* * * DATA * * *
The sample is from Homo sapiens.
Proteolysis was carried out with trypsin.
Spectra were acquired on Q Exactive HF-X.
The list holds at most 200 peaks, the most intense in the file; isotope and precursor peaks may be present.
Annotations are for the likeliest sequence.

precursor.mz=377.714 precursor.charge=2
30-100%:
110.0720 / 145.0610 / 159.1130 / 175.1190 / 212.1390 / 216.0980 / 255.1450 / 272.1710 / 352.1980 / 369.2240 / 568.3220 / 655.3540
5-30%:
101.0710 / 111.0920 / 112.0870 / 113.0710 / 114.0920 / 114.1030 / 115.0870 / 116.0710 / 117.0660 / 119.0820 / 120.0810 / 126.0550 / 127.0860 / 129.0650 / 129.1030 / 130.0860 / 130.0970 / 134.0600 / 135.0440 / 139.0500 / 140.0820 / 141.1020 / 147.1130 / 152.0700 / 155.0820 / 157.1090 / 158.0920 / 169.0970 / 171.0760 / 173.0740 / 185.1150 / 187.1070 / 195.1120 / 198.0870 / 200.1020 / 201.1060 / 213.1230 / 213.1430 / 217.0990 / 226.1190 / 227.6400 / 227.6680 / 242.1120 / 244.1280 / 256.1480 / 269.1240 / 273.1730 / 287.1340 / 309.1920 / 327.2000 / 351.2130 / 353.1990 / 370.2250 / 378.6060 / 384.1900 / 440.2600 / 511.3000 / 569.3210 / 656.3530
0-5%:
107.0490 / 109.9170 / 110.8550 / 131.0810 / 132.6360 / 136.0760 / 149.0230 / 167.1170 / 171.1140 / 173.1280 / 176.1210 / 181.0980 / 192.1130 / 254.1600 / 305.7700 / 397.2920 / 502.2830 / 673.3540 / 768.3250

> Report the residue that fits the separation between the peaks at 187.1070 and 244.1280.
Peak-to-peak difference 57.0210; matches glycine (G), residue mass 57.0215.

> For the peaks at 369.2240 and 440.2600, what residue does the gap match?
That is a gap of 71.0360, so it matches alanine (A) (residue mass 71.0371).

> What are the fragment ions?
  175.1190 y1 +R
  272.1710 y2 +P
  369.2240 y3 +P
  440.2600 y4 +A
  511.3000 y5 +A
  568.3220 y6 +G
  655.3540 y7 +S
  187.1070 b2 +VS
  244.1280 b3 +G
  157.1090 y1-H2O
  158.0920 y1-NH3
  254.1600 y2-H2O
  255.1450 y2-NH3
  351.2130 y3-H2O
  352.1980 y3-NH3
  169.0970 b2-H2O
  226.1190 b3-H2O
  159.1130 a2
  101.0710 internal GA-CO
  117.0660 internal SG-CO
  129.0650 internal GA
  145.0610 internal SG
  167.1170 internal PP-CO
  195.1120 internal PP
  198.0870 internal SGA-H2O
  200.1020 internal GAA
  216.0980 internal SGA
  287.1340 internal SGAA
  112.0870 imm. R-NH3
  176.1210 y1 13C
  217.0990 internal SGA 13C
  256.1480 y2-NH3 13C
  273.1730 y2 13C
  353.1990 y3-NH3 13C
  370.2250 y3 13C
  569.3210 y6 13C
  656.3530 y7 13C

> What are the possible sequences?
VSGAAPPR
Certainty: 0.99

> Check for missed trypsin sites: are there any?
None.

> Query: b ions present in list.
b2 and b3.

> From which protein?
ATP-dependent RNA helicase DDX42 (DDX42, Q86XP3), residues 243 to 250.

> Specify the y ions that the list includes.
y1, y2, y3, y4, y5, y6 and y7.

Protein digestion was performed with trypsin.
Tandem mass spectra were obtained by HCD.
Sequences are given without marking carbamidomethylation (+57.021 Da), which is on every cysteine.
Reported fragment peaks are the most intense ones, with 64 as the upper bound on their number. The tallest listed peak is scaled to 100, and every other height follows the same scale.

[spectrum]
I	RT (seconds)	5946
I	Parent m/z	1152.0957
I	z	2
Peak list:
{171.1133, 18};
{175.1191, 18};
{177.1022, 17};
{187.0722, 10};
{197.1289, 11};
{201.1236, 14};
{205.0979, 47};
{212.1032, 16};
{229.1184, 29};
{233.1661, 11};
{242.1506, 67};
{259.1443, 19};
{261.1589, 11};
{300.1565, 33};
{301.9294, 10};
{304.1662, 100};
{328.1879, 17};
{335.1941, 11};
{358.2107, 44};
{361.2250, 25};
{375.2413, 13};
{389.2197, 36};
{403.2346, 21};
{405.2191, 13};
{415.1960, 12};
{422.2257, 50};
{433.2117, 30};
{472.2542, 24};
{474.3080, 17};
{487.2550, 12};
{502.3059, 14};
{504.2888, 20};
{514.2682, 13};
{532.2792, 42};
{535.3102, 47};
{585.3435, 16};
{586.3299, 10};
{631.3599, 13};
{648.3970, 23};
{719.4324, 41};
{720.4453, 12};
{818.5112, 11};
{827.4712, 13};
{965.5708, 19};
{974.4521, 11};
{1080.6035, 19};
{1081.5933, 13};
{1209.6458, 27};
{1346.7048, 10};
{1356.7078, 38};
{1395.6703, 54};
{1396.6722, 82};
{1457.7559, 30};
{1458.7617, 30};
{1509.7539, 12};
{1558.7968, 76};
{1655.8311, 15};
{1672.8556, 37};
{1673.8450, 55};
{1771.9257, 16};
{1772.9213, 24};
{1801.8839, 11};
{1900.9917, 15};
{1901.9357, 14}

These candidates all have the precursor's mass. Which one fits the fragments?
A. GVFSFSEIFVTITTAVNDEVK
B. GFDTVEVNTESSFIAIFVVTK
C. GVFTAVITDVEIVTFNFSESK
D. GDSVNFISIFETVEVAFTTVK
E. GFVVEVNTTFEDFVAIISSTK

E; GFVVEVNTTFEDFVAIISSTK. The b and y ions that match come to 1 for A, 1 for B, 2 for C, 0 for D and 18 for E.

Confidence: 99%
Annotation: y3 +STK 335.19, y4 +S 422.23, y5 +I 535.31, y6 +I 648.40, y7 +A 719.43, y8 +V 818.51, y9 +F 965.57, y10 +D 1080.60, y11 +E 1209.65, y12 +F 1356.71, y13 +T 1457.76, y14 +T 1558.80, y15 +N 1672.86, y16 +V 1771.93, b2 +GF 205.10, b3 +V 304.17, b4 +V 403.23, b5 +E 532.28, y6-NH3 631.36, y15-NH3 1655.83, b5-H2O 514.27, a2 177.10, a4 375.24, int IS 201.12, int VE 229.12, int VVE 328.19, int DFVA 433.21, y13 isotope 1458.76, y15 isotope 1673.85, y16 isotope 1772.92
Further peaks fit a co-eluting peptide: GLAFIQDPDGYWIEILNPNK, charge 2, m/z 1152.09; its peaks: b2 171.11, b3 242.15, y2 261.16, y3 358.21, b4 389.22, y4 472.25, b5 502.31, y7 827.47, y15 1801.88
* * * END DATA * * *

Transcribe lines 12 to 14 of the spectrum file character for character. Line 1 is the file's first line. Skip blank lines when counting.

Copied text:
107.0490 / 109.9170 / 110.8550 / 131.0810 / 132.6360 / 136.0760 / 149.0230 / 167.1170 / 171.1140 / 173.1280 / 176.1210 / 181.0980 / 192.1130 / 254.1600 / 305.7700 / 397.2920 / 502.2830 / 673.3540 / 768.3250

> Report the residue that fits the separation between the peaks at 187.1070 and 244.1280.
Peak-to-peak difference 57.0210; matches glycine (G), residue mass 57.0215.